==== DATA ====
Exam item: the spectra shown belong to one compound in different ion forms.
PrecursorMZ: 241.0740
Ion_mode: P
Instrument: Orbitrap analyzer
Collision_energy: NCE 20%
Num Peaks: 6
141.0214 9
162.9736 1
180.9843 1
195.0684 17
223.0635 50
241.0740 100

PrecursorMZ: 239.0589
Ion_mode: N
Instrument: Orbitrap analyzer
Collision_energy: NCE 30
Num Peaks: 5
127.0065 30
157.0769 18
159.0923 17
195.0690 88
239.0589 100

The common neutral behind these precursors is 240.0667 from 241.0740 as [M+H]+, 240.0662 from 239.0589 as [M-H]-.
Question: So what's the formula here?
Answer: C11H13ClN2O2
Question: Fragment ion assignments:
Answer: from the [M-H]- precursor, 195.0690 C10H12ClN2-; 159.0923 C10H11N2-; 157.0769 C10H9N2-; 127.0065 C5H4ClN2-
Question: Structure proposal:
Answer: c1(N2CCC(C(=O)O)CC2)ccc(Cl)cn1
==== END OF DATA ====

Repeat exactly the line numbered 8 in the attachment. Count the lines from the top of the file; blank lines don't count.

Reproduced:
162.9736 1